• U.S.

Transport: Douglas Double

2 minute read

Great was the fretting of U. S. airlines in 1932. Having coasted through three years of Depression with old planes, they were in dire need of new equipment, knew of none available that was satisfactory. Into this breach jumped young Donald Wills Douglas with a set of radical aeronautical ideas which he persuaded Transcontinental & Western Air to back. Out of that collaboration rose the DC-1, a 9-ton, twin-motored, low-wing monoplane which revolutionized air transport the world over. The first commercial transport plane the 12-year-old Douglas Aircraft Co. had ever built, it and the improved DC2 speedily lifted the company from insignificance to leadership. Simultaneously, the little Douglas factory at Santa Monica, Calif., grew into the world’s largest airplane manufacturing plant.

Last week Douglas again jumped a long step forward. Swamped with enough business to keep it working at full capacity for 18 months, it announced it would immediately double the size of its factory.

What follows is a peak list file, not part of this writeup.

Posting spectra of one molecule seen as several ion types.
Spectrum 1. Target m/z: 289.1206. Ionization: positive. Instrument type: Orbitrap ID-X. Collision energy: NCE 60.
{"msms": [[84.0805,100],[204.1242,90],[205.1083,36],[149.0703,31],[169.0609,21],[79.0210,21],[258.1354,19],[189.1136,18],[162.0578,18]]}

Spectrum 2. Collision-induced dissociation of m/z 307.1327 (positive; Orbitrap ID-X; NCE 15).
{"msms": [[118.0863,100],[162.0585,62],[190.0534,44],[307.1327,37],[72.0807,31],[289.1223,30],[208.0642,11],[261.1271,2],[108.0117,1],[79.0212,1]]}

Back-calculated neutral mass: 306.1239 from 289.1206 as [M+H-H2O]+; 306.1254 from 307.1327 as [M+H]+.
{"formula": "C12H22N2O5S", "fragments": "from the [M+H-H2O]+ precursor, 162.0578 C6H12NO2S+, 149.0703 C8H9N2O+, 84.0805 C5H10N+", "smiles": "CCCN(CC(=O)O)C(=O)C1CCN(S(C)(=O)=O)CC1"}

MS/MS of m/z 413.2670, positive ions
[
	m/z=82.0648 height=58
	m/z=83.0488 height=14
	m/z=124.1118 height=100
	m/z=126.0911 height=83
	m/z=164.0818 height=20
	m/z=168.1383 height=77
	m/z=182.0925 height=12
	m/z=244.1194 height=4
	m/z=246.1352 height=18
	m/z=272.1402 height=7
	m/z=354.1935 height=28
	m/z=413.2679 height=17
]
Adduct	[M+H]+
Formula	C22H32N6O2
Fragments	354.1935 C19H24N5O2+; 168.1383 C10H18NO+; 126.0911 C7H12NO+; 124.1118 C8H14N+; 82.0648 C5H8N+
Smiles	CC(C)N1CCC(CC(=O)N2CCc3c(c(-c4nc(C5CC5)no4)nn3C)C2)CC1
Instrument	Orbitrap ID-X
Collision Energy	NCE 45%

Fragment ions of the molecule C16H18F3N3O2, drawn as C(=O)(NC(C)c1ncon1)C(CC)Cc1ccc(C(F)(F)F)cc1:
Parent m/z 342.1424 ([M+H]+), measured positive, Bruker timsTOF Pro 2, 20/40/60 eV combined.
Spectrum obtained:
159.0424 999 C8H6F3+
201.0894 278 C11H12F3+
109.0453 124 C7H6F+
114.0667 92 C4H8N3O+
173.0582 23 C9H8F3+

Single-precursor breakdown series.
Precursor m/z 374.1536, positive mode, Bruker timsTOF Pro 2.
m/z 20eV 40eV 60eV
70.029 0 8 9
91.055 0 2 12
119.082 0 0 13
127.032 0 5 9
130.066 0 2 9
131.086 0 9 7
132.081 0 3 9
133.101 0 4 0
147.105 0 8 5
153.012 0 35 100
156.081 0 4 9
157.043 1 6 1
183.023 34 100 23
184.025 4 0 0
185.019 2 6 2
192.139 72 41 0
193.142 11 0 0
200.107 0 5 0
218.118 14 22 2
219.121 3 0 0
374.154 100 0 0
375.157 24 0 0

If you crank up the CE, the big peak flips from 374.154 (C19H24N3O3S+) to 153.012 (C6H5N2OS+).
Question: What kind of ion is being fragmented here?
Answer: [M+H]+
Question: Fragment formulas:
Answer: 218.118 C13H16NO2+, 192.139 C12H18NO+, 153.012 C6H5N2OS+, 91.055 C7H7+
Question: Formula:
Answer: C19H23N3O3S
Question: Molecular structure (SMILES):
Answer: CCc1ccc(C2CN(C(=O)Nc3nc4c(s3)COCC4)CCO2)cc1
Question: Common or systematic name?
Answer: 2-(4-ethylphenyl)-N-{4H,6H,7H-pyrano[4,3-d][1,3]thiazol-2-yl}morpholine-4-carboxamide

This latest Douglas advance has largely gathered way in the past four months. On Oct. 15, Douglas and its subsidiary, Northrop Co., had $4,500,000 in orders. Today they have $15,000,000. About $8,000,000 of this came in Army contracts awarded month ago. Some $3,000,000 more came last week from the Navy in a contract for 114 torpedo bomber planes. The remnant is made up of orders for the DC2 and the new DC-3, better known as the DST (Douglas Sleeper Transport).

The DST, 20 of which are being built for American Airlines, has passed its tests, but is not yet in service. Similar to the DC2 in design, it is slightly longer, much fatter. Whereas DC2 seats 14, DST seats 24, has berths for 16. Cruising at 200 m.p.h., it can carry 24,000 lb. gross load, can fly across the continent with only one stop.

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